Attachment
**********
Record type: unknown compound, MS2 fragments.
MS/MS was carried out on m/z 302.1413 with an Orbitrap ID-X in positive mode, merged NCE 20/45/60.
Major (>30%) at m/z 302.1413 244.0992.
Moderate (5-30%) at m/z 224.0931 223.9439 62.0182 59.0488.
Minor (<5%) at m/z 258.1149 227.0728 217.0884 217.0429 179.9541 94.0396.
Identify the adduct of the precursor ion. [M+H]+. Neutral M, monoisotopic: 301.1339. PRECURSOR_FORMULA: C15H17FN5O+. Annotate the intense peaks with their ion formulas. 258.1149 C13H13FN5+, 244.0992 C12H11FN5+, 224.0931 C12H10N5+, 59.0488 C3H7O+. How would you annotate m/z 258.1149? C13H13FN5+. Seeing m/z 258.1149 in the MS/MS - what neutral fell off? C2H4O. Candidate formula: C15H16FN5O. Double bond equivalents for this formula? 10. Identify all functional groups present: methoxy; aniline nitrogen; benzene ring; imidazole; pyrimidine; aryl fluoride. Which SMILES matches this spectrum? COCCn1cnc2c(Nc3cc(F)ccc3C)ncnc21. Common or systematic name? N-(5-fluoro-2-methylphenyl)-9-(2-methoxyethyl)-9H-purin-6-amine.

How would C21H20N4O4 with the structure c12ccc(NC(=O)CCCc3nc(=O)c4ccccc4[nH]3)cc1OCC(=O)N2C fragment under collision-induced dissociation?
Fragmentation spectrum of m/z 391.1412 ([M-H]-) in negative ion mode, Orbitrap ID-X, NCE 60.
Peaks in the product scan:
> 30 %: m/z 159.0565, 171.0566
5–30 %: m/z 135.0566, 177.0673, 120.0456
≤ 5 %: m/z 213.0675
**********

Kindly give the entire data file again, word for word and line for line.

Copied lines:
Record type: unknown compound, MS2 fragments.
MS/MS was carried out on m/z 302.1413 with an Orbitrap ID-X in positive mode, merged NCE 20/45/60.
Major (>30%) at m/z 302.1413 244.0992.
Moderate (5-30%) at m/z 224.0931 223.9439 62.0182 59.0488.
Minor (<5%) at m/z 258.1149 227.0728 217.0884 217.0429 179.9541 94.0396.
Identify the adduct of the precursor ion. [M+H]+. Neutral M, monoisotopic: 301.1339. PRECURSOR_FORMULA: C15H17FN5O+. Annotate the intense peaks with their ion formulas. 258.1149 C13H13FN5+, 244.0992 C12H11FN5+, 224.0931 C12H10N5+, 59.0488 C3H7O+. How would you annotate m/z 258.1149? C13H13FN5+. Seeing m/z 258.1149 in the MS/MS - what neutral fell off? C2H4O. Candidate formula: C15H16FN5O. Double bond equivalents for this formula? 10. Identify all functional groups present: methoxy; aniline nitrogen; benzene ring; imidazole; pyrimidine; aryl fluoride. Which SMILES matches this spectrum? COCCn1cnc2c(Nc3cc(F)ccc3C)ncnc21. Common or systematic name? N-(5-fluoro-2-methylphenyl)-9-(2-methoxyethyl)-9H-purin-6-amine.

How would C21H20N4O4 with the structure c12ccc(NC(=O)CCCc3nc(=O)c4ccccc4[nH]3)cc1OCC(=O)N2C fragment under collision-induced dissociation?
Fragmentation spectrum of m/z 391.1412 ([M-H]-) in negative ion mode, Orbitrap ID-X, NCE 60.
Peaks in the product scan:
> 30 %: m/z 159.0565, 171.0566
5–30 %: m/z 135.0566, 177.0673, 120.0456
≤ 5 %: m/z 213.0675